“We do see an increased demand for our automation solutions, and Covid-19 has accelerated this trend,” says Stuart Bashford, digital officer of networked technologies at Bühler, the Switzerland-based multinational making plant equipment. “Food manufacturers have been producing at capacity throughout most of the year, and our automation solutions are supporting them in ensuring food safety and making them more successful.”

Matthew Simpson, a sales manager in the UK and Ireland for CSB-System, a US-based business providing software to the food industry, also expects more food companies will embrace automation as they juggle the challenge of keeping workers safe at the same time as manufacture products.

“The motivation to automate processes is greater than ever,” says Simpson. “Automate a task and you increase productivity as well as making the rest of the workforce safer. The cold economics of cost, benefit and return are now tipping more often towards investment in automation and the digital systems, which join up the machines.”

However, there are major caveats to the automation push. For one, it’s difficult to automate some food manufacturing processes.

“The food businesses that face the biggest challenge when it comes to automation are those in the super-fresh segment,” Anna Overton, analytical manager at credit ratings giant S&P Global Ratings, says. “Production of salads and prepared meals, for example, demands a high level of human resource. Abattoirs are also very labour intensive, since butchering a large animal, such as a cow, is a complex and lengthy process.”

Simplified product lines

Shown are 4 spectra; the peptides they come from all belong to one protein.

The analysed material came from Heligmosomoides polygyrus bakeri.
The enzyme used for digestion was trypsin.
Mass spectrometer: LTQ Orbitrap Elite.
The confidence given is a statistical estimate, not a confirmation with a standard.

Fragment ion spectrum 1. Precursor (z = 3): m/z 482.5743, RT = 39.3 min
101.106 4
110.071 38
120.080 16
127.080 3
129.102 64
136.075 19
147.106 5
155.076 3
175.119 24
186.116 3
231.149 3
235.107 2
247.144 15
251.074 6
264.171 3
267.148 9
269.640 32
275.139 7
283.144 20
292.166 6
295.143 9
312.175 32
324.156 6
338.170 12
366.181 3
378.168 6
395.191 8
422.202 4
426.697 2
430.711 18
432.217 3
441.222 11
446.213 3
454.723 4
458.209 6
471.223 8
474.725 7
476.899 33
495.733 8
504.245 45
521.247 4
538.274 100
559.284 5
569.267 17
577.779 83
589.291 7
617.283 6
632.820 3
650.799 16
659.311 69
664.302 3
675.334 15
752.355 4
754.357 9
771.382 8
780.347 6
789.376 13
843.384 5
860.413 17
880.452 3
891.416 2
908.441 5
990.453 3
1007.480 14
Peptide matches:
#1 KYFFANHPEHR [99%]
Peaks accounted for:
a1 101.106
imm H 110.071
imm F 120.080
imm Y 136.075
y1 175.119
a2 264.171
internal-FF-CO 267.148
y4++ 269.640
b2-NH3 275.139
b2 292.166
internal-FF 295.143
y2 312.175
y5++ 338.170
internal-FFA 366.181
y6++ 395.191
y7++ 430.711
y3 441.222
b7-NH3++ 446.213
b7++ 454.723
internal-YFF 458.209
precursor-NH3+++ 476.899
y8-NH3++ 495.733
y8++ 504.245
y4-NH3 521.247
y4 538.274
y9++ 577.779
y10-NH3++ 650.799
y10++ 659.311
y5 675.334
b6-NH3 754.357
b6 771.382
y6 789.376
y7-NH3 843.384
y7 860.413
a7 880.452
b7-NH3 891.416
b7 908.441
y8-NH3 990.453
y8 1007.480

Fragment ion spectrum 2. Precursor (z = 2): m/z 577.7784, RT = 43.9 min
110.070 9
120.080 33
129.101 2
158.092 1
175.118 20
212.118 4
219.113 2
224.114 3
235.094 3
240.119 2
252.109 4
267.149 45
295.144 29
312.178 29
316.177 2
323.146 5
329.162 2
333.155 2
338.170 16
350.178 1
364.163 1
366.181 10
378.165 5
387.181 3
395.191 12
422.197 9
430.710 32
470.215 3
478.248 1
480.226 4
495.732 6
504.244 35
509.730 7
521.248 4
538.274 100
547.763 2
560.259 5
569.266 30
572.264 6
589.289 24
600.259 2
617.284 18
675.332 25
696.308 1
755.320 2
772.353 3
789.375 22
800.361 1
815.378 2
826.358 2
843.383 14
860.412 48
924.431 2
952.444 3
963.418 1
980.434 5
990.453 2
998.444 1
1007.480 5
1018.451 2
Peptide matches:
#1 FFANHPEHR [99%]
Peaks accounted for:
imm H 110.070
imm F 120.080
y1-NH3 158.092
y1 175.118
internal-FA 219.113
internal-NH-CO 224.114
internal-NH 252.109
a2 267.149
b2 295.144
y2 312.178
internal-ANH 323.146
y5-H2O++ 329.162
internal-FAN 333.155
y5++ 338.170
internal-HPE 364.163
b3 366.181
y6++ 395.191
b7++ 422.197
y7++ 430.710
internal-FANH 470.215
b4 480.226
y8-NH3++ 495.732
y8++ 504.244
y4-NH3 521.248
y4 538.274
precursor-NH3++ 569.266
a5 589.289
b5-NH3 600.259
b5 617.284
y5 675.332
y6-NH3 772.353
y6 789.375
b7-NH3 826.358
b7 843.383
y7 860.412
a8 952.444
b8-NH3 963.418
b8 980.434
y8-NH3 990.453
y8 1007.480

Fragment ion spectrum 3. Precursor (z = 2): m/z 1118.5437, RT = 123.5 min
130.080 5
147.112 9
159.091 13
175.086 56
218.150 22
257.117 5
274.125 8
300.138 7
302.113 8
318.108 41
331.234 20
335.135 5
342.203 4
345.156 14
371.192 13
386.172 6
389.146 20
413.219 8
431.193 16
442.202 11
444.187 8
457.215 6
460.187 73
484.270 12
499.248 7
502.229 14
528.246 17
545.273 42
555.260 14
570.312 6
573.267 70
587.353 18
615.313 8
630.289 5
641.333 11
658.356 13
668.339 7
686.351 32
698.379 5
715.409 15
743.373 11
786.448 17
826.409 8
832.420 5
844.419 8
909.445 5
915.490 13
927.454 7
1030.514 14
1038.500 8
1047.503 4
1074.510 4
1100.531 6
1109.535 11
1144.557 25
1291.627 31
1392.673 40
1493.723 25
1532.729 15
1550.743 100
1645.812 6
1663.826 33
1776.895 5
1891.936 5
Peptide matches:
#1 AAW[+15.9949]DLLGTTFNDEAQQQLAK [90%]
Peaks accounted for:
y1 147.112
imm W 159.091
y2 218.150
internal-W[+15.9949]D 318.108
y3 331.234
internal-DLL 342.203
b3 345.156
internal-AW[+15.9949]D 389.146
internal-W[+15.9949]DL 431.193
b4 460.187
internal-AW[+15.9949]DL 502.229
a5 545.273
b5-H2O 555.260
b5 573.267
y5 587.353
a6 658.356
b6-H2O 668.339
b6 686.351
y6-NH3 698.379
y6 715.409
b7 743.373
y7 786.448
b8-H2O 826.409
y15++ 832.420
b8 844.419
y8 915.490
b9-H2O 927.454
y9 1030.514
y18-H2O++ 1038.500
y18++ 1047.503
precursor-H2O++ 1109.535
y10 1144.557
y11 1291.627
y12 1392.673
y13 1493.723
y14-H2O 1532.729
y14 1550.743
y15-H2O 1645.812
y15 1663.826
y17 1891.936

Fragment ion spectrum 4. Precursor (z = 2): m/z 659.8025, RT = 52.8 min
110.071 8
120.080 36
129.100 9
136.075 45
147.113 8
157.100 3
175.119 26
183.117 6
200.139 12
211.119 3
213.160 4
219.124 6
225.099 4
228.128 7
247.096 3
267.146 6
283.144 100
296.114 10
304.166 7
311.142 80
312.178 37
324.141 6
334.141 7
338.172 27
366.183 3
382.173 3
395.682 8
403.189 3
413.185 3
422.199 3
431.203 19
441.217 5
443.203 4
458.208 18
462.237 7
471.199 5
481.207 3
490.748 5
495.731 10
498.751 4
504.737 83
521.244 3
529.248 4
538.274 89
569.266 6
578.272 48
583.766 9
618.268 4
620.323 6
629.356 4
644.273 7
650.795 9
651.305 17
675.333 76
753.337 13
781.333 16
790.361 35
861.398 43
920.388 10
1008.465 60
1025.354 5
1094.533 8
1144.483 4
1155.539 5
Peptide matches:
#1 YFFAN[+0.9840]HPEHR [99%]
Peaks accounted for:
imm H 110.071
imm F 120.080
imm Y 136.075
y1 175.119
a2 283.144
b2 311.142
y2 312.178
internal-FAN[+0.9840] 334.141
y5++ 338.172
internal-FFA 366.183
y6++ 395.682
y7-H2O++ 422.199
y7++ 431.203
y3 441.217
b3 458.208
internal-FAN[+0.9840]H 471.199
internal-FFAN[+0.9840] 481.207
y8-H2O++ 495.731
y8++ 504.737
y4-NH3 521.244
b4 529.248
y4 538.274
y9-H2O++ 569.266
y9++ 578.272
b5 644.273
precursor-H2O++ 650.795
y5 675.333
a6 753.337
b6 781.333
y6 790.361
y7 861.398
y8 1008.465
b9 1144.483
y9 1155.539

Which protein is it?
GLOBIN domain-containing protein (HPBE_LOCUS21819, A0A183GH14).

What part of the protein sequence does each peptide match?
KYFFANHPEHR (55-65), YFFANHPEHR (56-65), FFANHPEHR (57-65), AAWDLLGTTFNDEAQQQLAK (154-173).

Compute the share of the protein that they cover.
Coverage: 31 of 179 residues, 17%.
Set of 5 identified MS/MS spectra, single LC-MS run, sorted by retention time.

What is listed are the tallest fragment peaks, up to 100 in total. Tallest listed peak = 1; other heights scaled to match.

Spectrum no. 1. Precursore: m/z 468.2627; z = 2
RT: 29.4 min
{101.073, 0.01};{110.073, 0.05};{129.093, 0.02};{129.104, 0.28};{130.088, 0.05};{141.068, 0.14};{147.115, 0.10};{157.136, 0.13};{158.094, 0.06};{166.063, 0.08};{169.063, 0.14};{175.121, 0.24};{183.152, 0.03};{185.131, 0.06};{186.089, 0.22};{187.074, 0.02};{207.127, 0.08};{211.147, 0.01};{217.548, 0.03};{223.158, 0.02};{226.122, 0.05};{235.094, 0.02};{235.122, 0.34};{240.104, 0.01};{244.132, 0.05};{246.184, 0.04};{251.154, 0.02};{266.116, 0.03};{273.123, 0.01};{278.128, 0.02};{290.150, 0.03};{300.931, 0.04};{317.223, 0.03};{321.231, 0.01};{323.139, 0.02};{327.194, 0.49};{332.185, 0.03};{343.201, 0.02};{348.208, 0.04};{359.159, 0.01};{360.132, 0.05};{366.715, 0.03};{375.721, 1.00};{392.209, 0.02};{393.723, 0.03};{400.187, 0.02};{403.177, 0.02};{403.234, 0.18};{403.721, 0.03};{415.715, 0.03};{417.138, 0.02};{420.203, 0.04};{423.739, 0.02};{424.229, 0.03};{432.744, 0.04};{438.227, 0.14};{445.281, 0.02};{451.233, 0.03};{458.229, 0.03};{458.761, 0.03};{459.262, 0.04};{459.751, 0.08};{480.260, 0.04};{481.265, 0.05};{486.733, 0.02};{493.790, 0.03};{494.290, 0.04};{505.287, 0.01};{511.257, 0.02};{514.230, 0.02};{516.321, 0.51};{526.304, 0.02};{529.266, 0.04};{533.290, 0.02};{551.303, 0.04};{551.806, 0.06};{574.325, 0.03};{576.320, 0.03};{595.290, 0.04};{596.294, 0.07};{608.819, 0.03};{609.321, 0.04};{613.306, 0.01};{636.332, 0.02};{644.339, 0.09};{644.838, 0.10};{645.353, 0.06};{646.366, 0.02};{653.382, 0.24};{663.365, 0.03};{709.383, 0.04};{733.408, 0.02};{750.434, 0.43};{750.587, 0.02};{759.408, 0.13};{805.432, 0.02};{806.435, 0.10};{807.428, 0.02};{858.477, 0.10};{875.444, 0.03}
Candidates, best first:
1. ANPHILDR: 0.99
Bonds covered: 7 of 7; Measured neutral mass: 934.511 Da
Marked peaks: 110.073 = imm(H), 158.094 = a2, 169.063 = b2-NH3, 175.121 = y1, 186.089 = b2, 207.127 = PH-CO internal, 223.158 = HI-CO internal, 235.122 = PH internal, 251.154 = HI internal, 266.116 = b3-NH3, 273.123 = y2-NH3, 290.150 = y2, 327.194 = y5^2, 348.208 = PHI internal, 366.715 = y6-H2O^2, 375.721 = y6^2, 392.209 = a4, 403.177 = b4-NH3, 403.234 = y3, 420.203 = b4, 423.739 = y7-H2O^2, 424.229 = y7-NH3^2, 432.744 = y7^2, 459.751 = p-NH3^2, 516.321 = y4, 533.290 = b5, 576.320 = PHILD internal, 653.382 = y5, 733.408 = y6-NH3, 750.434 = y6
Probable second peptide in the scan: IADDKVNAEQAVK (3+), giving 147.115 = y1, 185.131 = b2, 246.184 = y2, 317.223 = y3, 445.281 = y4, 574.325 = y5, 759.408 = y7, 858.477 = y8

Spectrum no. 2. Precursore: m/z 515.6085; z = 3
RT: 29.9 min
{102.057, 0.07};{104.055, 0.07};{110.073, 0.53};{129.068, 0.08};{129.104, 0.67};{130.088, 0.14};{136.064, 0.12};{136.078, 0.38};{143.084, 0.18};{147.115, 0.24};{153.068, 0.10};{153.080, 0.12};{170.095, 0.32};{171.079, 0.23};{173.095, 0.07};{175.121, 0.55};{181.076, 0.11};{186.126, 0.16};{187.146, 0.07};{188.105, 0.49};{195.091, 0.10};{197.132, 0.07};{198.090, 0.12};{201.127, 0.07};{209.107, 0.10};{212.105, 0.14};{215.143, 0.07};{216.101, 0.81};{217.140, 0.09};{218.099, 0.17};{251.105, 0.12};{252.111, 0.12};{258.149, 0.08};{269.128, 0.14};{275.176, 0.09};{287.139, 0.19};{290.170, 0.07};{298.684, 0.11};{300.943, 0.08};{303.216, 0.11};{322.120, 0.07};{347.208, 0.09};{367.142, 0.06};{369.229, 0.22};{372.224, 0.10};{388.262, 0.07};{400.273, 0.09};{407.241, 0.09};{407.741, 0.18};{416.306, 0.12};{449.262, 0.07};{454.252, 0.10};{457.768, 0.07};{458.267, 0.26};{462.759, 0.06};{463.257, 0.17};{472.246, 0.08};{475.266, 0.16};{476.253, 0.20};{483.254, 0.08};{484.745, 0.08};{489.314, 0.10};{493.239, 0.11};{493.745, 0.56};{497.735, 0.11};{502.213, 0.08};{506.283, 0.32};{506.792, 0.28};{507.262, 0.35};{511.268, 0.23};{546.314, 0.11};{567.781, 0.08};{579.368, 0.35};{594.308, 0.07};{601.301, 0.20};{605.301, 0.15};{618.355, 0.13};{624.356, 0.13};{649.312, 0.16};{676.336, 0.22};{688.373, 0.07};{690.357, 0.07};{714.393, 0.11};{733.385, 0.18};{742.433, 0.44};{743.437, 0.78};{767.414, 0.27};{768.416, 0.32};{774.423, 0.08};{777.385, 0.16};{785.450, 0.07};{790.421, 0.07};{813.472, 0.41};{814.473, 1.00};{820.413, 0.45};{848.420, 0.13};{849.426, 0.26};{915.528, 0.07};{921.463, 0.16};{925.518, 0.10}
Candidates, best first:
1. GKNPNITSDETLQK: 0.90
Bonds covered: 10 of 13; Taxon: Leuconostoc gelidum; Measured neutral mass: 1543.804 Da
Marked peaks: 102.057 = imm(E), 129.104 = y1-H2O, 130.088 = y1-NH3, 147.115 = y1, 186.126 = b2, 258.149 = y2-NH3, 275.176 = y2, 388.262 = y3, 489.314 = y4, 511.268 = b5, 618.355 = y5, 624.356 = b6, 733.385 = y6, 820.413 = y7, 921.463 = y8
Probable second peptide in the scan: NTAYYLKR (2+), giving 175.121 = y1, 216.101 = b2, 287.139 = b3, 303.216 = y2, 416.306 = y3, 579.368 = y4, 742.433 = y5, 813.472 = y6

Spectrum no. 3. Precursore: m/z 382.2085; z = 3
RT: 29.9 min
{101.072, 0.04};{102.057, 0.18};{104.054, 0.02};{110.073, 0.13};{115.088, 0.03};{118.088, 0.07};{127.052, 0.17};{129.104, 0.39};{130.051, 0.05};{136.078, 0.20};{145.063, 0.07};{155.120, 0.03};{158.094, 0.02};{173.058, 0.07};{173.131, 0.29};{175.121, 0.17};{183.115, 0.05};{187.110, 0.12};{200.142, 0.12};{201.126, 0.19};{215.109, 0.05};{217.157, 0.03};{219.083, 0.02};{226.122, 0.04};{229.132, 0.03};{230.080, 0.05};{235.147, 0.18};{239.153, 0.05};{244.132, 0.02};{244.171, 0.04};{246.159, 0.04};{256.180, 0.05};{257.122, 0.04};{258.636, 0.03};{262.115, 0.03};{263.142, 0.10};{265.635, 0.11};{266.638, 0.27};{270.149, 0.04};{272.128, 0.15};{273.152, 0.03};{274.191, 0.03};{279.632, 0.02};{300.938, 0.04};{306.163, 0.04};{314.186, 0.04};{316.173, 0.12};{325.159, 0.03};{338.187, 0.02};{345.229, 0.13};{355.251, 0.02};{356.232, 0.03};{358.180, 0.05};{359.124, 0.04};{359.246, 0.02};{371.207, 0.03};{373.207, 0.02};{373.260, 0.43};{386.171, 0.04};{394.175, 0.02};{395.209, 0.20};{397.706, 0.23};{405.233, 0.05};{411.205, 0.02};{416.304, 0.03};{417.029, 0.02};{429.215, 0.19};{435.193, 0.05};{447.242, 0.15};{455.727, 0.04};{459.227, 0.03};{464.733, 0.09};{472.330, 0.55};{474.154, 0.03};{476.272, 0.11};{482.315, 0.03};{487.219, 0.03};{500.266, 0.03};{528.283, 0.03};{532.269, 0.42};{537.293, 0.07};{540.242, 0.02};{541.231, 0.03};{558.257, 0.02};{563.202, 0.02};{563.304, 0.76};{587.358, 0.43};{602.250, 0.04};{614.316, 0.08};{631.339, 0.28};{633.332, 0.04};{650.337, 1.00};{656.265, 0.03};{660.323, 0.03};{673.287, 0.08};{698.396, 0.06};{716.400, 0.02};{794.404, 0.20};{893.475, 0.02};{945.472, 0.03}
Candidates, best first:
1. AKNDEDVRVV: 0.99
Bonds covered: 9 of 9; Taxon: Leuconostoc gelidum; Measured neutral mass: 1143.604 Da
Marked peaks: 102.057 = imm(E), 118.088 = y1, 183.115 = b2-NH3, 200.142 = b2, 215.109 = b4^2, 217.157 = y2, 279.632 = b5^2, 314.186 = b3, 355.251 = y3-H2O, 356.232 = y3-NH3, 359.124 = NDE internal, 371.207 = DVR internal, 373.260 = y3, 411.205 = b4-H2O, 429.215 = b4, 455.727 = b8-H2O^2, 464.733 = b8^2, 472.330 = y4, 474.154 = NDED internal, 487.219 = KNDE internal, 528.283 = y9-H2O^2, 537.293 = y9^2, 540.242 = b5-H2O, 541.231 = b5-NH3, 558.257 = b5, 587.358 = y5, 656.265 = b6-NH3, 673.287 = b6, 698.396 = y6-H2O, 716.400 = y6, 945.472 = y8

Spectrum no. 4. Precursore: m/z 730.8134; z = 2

During the pandemic, many food manufacturers have produced fewer SKUs as their retail customers – battling that shift to at-home consumption and, at times in certain markets, pantry loading by consumers – demanded less complexity to focus on the best-sellers and to help keep shelves stocked.

The production of fewer SKUs can, of course, allow for longer production runs and therefore help support profitability and cash flow. Before the virus struck, some manufacturers had already been looking at the amount of SKUs they offer, as part of internal initiatives to focus resources on the best-performing products and bolster margins. There were external factors, too, with retailers’ range reviews and product rationalisation processes. Covid-19 accelerated all this.

“Retailers already looked at their ranges one to two years ago, and asked: ‘Do we need multiple versions of the same product? Can we reduce and simplify?’ I think the pandemic has amplified this thinking, simply because large and hugely efficient companies, such as Premier Foods, have prospered during lockdown, where others haven’t,” Overton says. “Now, supermarkets must work with their suppliers and consider how the entire set-up can be rationalised – for instance, whether they need so many stock-keeping units.”

While this autumn some food manufacturers have spoken about rebuilding their ranges in certain areas, uncertainty around the virus remains. Vaccine trials are offering promise, but Covid-19 remains a genuine danger and countries the world over are still in the midst of strict lockdowns, presenting continuing challenges for the food supply chain.

Some industry watchers believe retailers will persist with a laser focus on manufacturers’ SKUs when the pandemic has passed.

“I think the retail dynamic is going to be different,” says Andy Searle, a managing director and partner at management consultants AlixPartners, reflecting on the UK grocery scene. “In the during-Covid-19/post-Covid-19 recession, lots of the retailers [in the UK] are positioning themselves to defend against Aldi and Lidl in a way that they didn’t in 2008.”